After Virginia Tech lost in the first round of the NCAA’s, many – including me – have pointed out that the team seriously needed two things: a point guard who could score and a true big man. The Hokies have gotten a commitment from Storm Murphy to address the guard situation, as the 6-foot 180-pound guard who averaged 17.8 points per game last season for Wofford now joins proven scorers Hunter Cattoor, Naheim Alleyne and Tyrece Radford to give Virginia Tech quite a backcourt punch.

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The Story Of Jack Hemingway and "Fact Man"...

Ernest Hemingway seems to be trending these days due to the Ken Burns series running this week on PBS. On Twitter, my friend Rick Snider (@Snide_Remarks) described the series as “both brilliant and boring and both things can be true” and at least for me, that’s a perfect description of the man himself.

Burns has done a great job in capturing Hemingway, but one of my greater memories in life is having a front row seat of Hemingway’s life with someone who knew the subject better than anyone: his oldest son.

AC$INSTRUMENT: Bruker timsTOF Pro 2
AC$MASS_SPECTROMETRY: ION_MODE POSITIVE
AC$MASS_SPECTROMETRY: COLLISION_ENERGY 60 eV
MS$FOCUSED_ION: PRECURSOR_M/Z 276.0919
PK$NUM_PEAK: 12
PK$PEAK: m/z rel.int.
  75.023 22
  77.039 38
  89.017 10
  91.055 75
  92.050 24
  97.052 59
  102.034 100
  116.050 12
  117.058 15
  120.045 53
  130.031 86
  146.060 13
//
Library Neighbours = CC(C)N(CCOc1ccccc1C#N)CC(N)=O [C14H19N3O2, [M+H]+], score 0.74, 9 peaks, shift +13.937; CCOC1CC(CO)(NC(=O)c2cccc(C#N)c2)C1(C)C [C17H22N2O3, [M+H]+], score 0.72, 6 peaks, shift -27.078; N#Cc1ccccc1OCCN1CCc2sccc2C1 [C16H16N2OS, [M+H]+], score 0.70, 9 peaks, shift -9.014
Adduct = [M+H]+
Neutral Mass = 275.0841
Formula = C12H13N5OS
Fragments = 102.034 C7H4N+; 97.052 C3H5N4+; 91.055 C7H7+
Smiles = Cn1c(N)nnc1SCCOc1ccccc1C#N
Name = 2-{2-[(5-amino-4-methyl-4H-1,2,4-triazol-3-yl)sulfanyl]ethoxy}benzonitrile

At the time back in the mid-1990s, Jack Hemingway (who passed away in Dec. of 2000 at the age of 77) and his family decided they wanted to license a furniture collection based on the works of his father. They came to my company, Thomasville Furniture, and as it turned out, we had a collection already designed that we were debating what to do with. It was an eclectic mix of materials and styles from factories in the Phillipines, Viet Nam, China and other places in Southeast Asia, and a story could easily be woven about Hemingway from these pieces.